• Step 6.  Now,   use about 4 of my flat flower pins, and pin about 1/3 of the way down the stack of fat quarters, to keep them from shifting.  (the use of starch or sizing in the previous step helps with this too). 

  • Step 7 -  I knew I needed 2" strips for my current project, so I cut one of those first.  
  • Step 8 - Now the planning part comes in... I also cut another 2",  1 1/2",  2 1/2"  and 3 1/2" strip to put into the strip bins for another day.   
  • Step 9 -  This left me with about 6" of my "5 stack" left.  I haven't cut the 3 1/2" strip yet from the photo above.   
Note - If you look closely in the photo above you can see the difference between my "clean cut" edge at the top,  and the uncut edge at the bottom of that striped set. 
  • Step 10 - press and refold the pile of fat quarters that I set aside earlier.  These will go into the fat quarter drawers to be pulled out to play another day.  I may not have to pull my entire stack again for a couple of  years.  
The remaining portions of my "5 stacks"  will stay pinned like this until I finish all my cutting for this project.  If I need a different size strip,  I'll cut from each of these stacks rather than grabbing from the strips I just cut for re-supply.   If I need  3 1/2 inch strips for the next clue,  I'll use these stacks.  

Then ,  I'll see what is left.  If I have more than 4 1/2 inches left,  I'll unpin, and refold them to go back into that bin marked "whites and creams"... which contains pieces smaller than a fat quarter.    

If it's less than 4 1/2",  I'll cut whatever size strips I can get out of it,  and add them to the strip bins with the strips I just cut for re-supply.  Anything less than 1 1/2" will go into my "String Bin"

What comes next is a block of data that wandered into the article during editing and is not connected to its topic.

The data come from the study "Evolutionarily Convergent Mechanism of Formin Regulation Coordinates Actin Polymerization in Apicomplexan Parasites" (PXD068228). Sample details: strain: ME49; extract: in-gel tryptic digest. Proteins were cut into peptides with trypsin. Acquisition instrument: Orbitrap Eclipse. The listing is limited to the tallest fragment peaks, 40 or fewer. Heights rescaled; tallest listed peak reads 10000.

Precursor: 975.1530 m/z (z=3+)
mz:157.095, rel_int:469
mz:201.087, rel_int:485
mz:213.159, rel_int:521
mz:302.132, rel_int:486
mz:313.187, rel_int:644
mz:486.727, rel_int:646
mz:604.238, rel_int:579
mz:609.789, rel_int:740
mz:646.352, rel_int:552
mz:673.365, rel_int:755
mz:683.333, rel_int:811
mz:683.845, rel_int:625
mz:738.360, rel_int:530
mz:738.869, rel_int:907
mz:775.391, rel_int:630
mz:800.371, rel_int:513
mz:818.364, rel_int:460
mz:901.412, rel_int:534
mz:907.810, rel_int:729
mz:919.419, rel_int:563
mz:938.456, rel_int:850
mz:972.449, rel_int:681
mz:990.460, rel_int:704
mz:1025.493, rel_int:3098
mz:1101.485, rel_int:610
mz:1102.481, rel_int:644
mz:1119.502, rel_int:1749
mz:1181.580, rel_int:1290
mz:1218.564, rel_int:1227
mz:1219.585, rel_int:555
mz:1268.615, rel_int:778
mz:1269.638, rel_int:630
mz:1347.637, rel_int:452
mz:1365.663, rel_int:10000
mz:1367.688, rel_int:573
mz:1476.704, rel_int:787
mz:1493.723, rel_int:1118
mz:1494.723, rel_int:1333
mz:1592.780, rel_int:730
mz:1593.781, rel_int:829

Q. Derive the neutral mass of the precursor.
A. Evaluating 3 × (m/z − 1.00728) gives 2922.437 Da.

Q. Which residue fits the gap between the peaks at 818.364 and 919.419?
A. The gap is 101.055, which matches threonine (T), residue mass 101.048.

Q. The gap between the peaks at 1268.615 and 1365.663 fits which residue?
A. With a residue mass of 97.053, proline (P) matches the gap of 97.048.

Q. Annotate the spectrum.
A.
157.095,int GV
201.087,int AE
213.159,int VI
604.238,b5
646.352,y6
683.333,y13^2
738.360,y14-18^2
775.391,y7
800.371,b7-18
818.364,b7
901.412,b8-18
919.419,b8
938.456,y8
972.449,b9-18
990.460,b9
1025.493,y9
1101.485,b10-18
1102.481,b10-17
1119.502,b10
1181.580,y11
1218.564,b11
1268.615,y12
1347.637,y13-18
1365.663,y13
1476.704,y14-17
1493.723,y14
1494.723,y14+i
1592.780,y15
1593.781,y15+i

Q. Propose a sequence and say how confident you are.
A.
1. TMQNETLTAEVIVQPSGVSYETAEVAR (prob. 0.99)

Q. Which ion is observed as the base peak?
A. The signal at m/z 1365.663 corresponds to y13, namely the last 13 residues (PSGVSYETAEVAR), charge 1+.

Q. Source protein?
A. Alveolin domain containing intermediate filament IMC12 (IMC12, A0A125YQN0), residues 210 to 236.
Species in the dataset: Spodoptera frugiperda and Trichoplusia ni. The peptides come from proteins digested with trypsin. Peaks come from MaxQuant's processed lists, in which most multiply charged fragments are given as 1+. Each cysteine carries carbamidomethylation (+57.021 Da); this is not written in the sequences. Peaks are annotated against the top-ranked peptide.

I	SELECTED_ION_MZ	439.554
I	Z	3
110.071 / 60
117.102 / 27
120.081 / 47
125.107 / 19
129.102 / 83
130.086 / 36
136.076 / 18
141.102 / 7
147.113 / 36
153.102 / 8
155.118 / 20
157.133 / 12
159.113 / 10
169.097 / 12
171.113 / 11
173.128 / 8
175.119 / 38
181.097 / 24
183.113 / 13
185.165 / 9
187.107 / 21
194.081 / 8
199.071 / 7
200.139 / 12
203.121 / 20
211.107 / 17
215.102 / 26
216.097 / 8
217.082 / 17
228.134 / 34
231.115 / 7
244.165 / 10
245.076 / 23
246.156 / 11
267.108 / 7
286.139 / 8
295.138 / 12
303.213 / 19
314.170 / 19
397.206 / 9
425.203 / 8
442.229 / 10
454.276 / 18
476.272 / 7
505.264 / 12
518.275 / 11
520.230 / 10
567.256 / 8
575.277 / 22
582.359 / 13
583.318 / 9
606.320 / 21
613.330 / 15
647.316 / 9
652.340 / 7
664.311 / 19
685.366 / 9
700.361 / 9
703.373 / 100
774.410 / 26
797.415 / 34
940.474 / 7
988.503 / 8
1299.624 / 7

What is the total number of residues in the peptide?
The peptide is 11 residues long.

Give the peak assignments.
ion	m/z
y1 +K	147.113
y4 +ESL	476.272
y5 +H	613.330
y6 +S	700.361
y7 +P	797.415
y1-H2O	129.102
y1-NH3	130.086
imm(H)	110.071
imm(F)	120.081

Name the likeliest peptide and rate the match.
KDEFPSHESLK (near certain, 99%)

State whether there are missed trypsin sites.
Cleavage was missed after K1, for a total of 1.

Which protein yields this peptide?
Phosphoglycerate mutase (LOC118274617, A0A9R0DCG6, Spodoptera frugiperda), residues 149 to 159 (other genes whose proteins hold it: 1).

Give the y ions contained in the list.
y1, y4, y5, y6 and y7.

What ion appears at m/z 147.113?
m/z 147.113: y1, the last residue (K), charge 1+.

Here is a picture of my results... 

I still have a stack of fabric to return to my stash shelf.. (the ones on the right).  
I have a stack of 25 fat quarters to grab when needed. 
I have strips to add back into the strip bins to use as needed.   Each little folded roll is 5 fabrics. 

I choose to do this with groups of 5,  because then I can easily count to 10 when cutting.  I use a 60 mm  rotary cutter,  (make sure it's nice and sharp).   5 single layers is my limit for strip cutting.  Many quilters feel more comfortable with just 3 - 4 layers at a time.  

When sub-cutting units,  or trimming blocks,  I do not cut this many layers.  

I use the "5 stack"  technique when cutting my colored fabrics as well.   If the pattern calls for Assorted Blues, for instance,  I pull blues just like I did my whites,  press,  make a separate FQ for use later,  and pin 5 together for cutting for the project.  When the project is done,  I'll  unpin and return to the bins.

1 comment:

  1. I love your system. I am going to use it tomorrow. I started pulling my fabric off one bookcase and sorting into colors. As I fold and put back I will take ones I want to use your system on. I am going to start with just 5 fabrics first to be sure I really do understand this!! Thank you for showing it to me. Hugs!